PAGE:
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Managing School Insurance Claims: What You Need To Know

Leading your school community through its recovery from an emergency or crisis is a long, long process. One of the challenges is navigating through the various emotional states that we deal with over the course of the recovery. Frustration, sadness, anger, boredom, confusion, fear, and more often well up during this process.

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For today, however, I want to focus on frustration. More specifically, I want to focus on how your community can work successfully with an at times difficult (but essential) partner - your insurance company. This blog post provides the key foundation to ensuring that your insurance company fully reimburses your school for its losses.


Let’s start with the basics. The two key categories that will guide our entire relationship with the insurance company are simple. “Money in” represents the financial amount that the insurance company will give your school. “Money out” represents the financial loss that your school has suffered as a result of the emergency or disaster. Our goal? To make sure that whatever the cost of recovery is, your community receives the commensurate amount of “money in” from the insurance company.

 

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So, how do we make this happen? First, we need to break down the “money out” category into three clear segments and ensure that we’re recording the appropriate level of detail regarding the cost. That way, the insurance company can reimburse your community for the full amount.


Lost Revenue: This category reflects the fact that a serious emergency or crisis may cause students and their families to leave your community or withdraw from school. Obviously, this means your school may collect less than expected in terms of tuition revenues -- in some cases, you may even have to refund some pre-paid tuition. It is essential that your school keep a clear record of any such withdrawals. Note down the student name, the tuition amount that will be lost, a link to documentation showing that the student will be leaving, and any other relevant notes.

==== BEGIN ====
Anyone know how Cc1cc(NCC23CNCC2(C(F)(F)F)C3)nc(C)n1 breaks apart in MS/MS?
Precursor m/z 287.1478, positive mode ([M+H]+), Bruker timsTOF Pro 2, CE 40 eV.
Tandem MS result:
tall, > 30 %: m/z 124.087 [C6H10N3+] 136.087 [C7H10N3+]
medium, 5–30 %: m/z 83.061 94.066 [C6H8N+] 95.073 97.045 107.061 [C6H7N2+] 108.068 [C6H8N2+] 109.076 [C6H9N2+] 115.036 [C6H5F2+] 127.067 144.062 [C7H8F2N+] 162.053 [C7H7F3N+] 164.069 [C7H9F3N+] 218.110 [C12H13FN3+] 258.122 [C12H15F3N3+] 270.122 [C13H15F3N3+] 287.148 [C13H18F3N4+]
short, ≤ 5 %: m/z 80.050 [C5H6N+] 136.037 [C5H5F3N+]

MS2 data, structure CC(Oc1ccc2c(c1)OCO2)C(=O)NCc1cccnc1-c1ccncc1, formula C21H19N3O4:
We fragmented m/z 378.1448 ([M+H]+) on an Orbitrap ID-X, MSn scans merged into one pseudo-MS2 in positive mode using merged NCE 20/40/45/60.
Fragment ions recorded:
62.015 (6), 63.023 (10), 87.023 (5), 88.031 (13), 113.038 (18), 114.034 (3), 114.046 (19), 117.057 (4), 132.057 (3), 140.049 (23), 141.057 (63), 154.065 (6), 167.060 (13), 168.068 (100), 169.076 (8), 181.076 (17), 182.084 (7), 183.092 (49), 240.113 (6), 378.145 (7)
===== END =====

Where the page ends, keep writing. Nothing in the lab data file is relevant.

Repairs and Permanent Replacement: Depending on the type and scale of the emergency, your school may be dealing with damaged buildings or equipment. As you make these repairs or improvements, make sure to note the following to ensure minimal hassle with insurance reimbursement.


What company or restoration service is performing the repairs? What item or building are they working on? What repairs or construction did they make? What dates did they perform the repairs or construction?


With these notated, it’s also important to maintain any record of payments made. This means note the check number used to pay for repairs, and ensure that a link or copy of the invoice is available as well. The claims adjuster will likely have additional questions, but these preemptive steps will make the process smoother and more effective for the purposes of your recovery.


Additional, Out of Pocket Temporary Expenses: One of the most challenging and overwhelming facts to deal with regarding school recovery is that even in a serious emergency, your school must resume some form of operations within seven days of the event. Otherwise, your staff and students may become permanently disconnected from your community.


To avoid this, a school may be forced to incur temporary expenses out of pocket to ensure that they have a space to gather in, or transportation to get students to campus. When the time comes to use your insurance for reimbursement of these expenses, make sure you’ve got the following to avoid extended hassle.


A note regarding what company or service was used, and for what purpose. Receipts from the purchase, including the date of sale. The check number or proof of the payment method used. A link to the invoice.




Navigating your school through crisis management and disaster recovery is a challenge that will force you to improvise, function in a thousand different roles, and build resolve and pride in your community. A disorganized and frustrating relationship with your insurance company is an avoidable obstacle that we simply can’t afford in times of crisis.

 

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